This prospectus contains summaries of certain provisions contained in some of the documents described herein, but reference is made to the actual documents for complete information. All of the summaries are qualified in their entirety by the actual documents. Copies of some of the documents referred to herein have been filed, will be filed or will be incorporated by reference as exhibits to the registration statement of which this prospectus is a part, and you may obtain copies of those documents as described below under “Where You Can Find More Information.”

 

On April 23, 2020 (the “Closing Date”), Diamond Eagle Acquisition Corp., our predecessor company (“DEAC”), consummated the previously announced business combination (the “Business Combination”) pursuant to the terms of: (i) the business combination agreement (as amended by Amendment No. 1 thereto, dated April 7, 2020, the “Business Combination Agreement”) with DraftKings Inc., a Delaware corporation (“Old DK”), SBTech (Global) Limited, a company limited by shares, incorporated in Gibraltar and continued as a company under the Isle of Man Companies Act 2006, with registration number 014119V (“SBTech”), the shareholders of SBTech (the “SBT Sellers”), Shalom Meckenzie, in his capacity as the SBT Sellers’ Representative, DEAC NV Merger Corp., a Nevada corporation and a wholly-owned subsidiary of DEAC (“DEAC NV”) and DEAC Merger Sub Inc., a Delaware corporation and a wholly-owned subsidiary of DEAC (“Merger Sub”) and (ii) the agreement and plan of merger, dated as of March 12, 2020, by and among DEAC and DEAC NV. Immediately upon the completion of the Business Combination and the other transactions contemplated by the Business Combination Agreement (the “Transactions”, and such completion, the “Closing”), Old DK became a direct wholly-owned subsidiary of DEAC NV. In connection with the Transactions, DEAC NV changed its name to DraftKings Inc.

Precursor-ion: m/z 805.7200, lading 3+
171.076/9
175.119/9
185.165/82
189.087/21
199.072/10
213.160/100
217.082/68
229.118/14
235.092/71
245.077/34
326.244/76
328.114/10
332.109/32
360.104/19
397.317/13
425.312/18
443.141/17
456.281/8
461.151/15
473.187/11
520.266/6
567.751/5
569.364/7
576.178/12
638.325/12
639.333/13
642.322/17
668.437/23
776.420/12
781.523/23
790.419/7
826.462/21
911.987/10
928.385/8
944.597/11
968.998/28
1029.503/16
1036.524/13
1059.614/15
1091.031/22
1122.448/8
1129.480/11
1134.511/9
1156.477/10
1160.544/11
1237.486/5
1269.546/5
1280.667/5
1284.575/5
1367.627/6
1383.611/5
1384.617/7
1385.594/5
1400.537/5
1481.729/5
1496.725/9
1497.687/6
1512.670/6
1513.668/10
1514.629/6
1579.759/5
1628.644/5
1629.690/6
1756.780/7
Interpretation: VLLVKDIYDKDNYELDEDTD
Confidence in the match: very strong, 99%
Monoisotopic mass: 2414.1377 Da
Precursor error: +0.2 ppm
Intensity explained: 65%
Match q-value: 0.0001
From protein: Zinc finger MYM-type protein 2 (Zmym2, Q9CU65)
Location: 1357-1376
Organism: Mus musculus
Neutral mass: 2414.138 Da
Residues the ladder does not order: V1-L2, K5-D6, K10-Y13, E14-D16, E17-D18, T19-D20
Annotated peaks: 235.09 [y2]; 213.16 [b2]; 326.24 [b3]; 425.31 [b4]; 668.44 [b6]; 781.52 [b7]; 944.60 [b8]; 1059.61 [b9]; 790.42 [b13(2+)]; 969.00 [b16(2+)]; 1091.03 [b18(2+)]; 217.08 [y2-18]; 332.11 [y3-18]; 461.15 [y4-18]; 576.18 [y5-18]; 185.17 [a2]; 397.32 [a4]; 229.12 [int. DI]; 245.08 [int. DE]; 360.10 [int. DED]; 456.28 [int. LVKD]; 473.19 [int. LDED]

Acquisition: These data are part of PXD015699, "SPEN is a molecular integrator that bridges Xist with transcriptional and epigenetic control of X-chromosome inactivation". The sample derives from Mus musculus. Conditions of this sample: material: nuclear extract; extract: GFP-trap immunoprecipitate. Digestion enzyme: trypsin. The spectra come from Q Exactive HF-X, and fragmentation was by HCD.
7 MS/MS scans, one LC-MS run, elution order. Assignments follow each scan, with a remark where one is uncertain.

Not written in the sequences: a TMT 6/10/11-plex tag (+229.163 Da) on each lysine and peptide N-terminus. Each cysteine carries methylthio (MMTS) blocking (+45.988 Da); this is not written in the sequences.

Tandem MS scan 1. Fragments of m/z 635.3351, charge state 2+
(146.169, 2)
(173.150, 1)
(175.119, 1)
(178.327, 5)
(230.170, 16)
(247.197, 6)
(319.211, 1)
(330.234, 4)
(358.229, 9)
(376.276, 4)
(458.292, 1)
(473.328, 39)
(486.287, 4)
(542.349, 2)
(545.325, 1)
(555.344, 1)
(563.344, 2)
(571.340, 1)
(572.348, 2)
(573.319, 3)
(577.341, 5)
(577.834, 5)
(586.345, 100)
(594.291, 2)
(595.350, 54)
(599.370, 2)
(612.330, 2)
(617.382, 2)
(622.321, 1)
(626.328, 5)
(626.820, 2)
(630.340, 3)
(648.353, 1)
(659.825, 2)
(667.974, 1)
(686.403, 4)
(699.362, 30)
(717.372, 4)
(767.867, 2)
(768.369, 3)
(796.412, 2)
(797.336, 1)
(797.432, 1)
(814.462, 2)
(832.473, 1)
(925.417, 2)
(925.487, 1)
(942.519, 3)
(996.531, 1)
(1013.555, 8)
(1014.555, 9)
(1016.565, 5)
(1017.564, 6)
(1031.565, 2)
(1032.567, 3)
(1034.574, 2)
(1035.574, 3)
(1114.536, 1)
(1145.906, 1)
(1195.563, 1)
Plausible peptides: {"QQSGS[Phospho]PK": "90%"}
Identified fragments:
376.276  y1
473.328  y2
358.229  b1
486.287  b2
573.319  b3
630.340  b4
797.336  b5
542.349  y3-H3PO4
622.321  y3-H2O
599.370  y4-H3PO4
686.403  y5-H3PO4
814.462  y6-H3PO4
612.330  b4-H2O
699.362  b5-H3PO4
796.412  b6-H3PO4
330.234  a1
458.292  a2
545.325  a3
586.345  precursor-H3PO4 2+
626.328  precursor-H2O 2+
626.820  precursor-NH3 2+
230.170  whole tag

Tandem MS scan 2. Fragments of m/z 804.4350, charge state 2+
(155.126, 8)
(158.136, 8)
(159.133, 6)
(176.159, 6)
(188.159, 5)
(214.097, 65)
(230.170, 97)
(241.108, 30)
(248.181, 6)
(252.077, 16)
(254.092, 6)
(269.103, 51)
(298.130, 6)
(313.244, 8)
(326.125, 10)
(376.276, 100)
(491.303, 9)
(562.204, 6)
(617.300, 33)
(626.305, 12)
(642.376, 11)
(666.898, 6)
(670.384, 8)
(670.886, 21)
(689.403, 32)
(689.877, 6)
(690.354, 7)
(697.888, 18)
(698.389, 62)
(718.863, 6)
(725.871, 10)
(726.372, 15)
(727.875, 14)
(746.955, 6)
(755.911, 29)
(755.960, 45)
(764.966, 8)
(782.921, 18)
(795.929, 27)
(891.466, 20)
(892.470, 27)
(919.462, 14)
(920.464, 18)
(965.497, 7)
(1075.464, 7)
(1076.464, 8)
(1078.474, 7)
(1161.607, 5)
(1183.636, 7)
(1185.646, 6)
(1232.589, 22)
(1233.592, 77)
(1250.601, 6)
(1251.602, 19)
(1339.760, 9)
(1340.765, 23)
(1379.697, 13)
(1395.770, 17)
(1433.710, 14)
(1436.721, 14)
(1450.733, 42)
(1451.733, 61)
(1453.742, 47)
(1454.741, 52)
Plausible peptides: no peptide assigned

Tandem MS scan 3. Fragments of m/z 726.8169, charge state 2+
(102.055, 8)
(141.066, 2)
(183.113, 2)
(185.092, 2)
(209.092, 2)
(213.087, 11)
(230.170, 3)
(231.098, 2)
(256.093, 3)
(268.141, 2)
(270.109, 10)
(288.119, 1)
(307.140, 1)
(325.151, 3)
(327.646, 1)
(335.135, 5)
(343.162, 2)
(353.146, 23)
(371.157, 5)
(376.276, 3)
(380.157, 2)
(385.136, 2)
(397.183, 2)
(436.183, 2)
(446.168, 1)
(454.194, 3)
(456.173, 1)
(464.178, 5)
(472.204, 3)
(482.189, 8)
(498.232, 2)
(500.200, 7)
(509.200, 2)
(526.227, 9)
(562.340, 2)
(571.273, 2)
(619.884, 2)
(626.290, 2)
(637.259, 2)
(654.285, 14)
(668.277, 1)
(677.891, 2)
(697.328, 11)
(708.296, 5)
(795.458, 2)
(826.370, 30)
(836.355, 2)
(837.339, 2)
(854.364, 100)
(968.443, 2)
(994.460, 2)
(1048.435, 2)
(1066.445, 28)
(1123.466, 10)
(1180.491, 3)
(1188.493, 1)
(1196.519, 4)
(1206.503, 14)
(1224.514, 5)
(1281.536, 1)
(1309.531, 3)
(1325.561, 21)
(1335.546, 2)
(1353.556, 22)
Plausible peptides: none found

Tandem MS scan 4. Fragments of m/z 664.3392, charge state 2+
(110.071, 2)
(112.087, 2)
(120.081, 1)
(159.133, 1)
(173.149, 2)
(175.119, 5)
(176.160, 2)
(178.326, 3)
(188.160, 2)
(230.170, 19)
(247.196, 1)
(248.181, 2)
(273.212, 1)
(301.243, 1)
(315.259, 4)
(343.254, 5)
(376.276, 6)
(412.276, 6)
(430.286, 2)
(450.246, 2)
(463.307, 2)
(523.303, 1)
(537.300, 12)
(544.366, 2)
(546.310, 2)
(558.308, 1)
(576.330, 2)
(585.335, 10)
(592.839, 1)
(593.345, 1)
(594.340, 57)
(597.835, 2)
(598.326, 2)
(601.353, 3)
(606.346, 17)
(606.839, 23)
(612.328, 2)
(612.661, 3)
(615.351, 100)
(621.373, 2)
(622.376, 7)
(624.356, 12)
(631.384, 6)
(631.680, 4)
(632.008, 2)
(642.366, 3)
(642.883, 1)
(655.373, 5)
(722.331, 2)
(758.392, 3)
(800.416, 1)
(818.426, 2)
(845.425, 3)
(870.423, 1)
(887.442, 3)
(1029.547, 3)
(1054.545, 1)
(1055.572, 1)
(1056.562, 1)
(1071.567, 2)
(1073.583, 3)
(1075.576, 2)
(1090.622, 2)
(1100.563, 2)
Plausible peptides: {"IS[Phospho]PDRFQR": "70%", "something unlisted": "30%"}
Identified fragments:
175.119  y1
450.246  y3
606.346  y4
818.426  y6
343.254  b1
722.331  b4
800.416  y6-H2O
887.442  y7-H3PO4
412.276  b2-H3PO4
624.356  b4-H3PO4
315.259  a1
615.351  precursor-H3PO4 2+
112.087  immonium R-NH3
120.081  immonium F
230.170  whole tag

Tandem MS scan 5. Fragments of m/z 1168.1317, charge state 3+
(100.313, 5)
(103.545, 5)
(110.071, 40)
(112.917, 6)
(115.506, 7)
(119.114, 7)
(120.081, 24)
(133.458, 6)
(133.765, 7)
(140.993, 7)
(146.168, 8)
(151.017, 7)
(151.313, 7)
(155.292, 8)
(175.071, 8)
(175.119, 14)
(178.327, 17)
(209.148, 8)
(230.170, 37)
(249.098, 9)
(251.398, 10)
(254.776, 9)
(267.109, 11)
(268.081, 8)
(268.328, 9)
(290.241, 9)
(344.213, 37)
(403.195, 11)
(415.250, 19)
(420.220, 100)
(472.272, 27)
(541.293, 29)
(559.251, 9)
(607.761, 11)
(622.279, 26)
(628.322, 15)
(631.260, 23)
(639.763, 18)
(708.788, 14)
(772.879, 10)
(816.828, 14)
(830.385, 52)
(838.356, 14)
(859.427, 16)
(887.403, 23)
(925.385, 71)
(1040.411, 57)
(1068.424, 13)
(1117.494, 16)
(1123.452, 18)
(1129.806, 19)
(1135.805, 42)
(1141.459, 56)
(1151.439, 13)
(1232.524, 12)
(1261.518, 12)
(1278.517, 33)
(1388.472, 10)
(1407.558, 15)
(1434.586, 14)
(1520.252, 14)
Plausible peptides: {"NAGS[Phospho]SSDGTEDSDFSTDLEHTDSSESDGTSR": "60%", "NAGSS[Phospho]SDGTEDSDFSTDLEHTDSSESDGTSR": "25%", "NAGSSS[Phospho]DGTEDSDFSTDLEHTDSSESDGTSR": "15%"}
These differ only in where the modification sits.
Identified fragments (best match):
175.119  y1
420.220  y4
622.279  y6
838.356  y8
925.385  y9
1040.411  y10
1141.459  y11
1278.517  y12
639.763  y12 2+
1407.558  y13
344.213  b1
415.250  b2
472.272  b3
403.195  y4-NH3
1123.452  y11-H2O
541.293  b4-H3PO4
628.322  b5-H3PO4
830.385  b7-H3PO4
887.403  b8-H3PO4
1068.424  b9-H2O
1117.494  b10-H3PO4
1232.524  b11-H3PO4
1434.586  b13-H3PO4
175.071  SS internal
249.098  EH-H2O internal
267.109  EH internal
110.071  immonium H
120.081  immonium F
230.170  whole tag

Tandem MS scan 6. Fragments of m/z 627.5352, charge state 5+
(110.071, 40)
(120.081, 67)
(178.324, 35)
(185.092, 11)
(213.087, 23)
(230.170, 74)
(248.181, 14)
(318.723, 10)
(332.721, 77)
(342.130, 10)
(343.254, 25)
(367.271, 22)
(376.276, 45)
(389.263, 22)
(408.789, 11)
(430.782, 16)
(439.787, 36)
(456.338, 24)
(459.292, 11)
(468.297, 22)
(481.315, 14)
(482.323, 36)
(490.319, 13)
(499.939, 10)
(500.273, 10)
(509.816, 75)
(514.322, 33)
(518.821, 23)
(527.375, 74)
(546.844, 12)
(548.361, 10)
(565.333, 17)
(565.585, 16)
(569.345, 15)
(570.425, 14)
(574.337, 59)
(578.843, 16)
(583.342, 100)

Trademarks